Drunk driving: Is lowering the blood alcohol content a solution?

Drinking and driving is a serious problem and exposes innocent people to severe injuries and even death. The Centers for Disease Control and Prevention report that in 2010 more than 1.4 million people in the U.S. were arrested for drunk driving; it is unknown how many of those people were convicted. That same year, 31 percent of all car accidents were attributed to alcohol and over 10,000 people died.

New York's fight against drunk driving

New York has taken an aggressive stance when it comes to dealing with people that choose to drink and then drive. Penalties for those convicted of drinking and driving include the following:

  • License suspension
  • Jail time
  • Fines
  • License revocation
  • Ignition interlock device on all convictions
  • Vehicle confiscation

Furthermore, the state has a "zero tolerance" law which is specifically aimed at underage drivers who drink and drive. Those drivers lose their driver's license for at least a year in addition to the other penalties they face.

Lowering the blood alcohol content would reduce fatalities

The National Transportation Safety Board has stated that if states lower the current blood alcohol content level, more lives could be saved according to NBC News. The NTSB recently recommended that states should reduce the BAC to 0.05; currently the BAC nationwide is 0.08. Studies show that many people begin to show signs of impairment at 0.05 and are actually cognitively impaired at 0.07.

There is evidence that supports their argument when it comes to the number of lives that could be saved. Countries who have lowered their BAC to 0.05 have reported decreases in the number of people killed in alcohol-related accidents according to The New York Times. Those countries experienced in 8-12 percent fall in their fatality rates for alcohol-related crashes.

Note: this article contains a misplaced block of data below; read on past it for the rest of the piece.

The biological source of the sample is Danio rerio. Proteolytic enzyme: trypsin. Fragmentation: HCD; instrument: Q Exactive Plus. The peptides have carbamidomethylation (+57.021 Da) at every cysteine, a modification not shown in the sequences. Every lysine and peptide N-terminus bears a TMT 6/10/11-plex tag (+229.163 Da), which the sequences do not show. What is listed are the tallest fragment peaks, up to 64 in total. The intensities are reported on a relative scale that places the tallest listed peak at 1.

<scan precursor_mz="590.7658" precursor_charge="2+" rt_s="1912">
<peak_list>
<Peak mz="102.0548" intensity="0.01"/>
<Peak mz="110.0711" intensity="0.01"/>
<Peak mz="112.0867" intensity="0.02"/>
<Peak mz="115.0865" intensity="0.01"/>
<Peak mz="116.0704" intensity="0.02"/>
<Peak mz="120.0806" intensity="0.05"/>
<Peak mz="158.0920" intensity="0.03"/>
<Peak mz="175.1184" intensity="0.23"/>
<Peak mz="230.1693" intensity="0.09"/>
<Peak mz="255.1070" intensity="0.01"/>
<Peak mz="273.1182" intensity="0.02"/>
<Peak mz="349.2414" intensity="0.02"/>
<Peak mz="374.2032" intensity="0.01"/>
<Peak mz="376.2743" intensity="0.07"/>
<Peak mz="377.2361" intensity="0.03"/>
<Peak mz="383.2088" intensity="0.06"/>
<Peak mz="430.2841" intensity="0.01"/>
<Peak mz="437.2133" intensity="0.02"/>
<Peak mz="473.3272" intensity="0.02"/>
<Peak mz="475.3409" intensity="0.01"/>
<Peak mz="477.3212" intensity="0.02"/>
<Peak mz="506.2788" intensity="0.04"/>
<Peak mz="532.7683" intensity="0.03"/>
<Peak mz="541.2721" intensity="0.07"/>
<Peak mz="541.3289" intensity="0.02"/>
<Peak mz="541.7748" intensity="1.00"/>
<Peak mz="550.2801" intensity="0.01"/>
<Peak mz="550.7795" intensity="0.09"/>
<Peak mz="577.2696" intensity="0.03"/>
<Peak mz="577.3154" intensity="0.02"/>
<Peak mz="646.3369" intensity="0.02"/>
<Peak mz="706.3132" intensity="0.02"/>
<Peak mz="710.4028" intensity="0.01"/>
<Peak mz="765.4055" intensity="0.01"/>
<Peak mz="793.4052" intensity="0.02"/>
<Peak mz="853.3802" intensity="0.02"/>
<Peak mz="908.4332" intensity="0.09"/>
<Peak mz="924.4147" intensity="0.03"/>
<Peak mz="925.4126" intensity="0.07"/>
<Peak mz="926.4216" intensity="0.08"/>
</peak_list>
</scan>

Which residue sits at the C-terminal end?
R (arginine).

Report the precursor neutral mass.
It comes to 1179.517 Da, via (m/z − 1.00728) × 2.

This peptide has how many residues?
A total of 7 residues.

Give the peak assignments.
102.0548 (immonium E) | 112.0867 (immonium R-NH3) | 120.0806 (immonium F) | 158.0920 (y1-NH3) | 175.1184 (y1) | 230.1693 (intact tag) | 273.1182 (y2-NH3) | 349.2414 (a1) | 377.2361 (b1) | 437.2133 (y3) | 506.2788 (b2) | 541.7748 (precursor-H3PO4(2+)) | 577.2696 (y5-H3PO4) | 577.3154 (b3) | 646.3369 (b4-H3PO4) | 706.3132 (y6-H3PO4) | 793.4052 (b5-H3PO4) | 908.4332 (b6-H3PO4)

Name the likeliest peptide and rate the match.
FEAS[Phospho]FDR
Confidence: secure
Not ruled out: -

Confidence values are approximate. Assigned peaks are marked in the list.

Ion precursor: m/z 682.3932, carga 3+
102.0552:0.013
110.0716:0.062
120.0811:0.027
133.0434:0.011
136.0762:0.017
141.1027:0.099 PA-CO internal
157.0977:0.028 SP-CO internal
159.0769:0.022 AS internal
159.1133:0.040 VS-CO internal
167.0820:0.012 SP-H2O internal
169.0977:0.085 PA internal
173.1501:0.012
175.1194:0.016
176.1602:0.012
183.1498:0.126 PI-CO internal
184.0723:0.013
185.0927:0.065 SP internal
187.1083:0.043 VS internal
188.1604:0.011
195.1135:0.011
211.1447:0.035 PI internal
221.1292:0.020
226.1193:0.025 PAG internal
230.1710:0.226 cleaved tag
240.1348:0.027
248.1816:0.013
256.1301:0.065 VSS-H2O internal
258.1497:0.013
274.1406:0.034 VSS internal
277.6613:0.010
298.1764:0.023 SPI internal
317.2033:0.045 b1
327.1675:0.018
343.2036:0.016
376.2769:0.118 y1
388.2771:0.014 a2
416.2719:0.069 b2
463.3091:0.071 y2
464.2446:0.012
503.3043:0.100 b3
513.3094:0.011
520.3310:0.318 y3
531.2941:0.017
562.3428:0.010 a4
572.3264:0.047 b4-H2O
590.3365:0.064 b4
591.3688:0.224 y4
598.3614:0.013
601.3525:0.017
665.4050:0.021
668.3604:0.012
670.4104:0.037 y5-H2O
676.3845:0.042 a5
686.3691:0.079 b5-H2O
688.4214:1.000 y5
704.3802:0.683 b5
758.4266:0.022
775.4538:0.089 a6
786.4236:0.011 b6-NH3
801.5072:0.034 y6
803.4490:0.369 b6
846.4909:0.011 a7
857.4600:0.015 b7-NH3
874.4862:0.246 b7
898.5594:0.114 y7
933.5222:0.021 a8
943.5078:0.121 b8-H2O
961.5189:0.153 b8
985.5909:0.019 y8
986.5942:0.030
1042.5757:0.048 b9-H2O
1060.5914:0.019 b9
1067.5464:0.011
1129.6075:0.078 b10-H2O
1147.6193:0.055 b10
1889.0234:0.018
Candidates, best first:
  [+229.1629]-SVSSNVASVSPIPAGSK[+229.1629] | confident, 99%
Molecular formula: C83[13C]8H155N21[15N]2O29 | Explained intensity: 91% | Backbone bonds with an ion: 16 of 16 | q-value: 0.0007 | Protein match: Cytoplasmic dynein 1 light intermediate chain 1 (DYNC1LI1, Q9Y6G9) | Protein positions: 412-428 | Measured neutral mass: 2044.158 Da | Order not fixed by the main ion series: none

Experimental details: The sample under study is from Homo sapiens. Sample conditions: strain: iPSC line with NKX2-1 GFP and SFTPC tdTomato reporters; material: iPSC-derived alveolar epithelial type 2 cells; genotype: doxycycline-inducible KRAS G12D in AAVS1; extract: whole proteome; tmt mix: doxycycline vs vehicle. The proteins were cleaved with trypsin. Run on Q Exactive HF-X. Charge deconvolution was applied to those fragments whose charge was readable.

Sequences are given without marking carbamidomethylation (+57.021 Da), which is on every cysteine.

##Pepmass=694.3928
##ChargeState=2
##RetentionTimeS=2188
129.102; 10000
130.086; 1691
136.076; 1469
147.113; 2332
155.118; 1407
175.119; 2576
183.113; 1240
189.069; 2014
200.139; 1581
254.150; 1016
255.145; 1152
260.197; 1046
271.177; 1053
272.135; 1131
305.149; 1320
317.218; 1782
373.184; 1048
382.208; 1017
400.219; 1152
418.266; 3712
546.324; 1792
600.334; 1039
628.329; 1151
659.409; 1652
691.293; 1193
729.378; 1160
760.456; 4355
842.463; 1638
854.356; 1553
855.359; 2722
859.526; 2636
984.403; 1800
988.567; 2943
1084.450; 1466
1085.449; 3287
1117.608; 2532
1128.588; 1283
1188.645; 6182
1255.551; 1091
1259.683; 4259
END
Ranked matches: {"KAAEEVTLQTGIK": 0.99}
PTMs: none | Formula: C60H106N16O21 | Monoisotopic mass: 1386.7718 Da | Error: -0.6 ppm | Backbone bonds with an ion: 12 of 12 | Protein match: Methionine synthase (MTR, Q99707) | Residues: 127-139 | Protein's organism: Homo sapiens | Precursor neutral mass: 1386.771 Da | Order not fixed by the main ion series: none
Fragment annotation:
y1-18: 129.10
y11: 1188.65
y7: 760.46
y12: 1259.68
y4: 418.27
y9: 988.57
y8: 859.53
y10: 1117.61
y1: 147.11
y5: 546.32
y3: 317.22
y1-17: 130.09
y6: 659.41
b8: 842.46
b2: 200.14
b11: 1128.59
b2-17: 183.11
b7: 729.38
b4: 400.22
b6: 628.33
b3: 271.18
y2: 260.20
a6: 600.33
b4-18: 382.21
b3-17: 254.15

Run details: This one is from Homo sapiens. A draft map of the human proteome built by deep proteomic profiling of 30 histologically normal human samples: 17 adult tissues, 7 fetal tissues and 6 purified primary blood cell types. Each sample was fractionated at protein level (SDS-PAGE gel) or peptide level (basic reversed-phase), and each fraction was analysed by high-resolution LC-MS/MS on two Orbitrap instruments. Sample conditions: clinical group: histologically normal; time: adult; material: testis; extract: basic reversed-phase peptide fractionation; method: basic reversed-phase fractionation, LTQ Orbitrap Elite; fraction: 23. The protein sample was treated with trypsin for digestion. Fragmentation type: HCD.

Is a lower BAC the answer?

Despite the statistics, there are those who feel that lowering the BAC is not the answer. One group points out the problem in western New York is repeat offenders, and simply changing the BAC is not going to prevent those people from drinking and driving according to WIVB. The American Beverage Institute also has voiced opposition to the proposal, saying that it would punish those who are acting responsibly while doing nothing to address those who drink well over the current legal limit.

Both sides seem to have good points but in the meantime, any inaction only exposes innocent people to the actions that people under the influence of alcohol take while behind the wheel. It is important to remember the victims who suffer broken bones, permanent paralysis and other life-changing injuries. If you are injured by a drunk driver, it can be in your best interest to meet with an experienced attorney to understand your legal rights and options in obtaining financial compensation.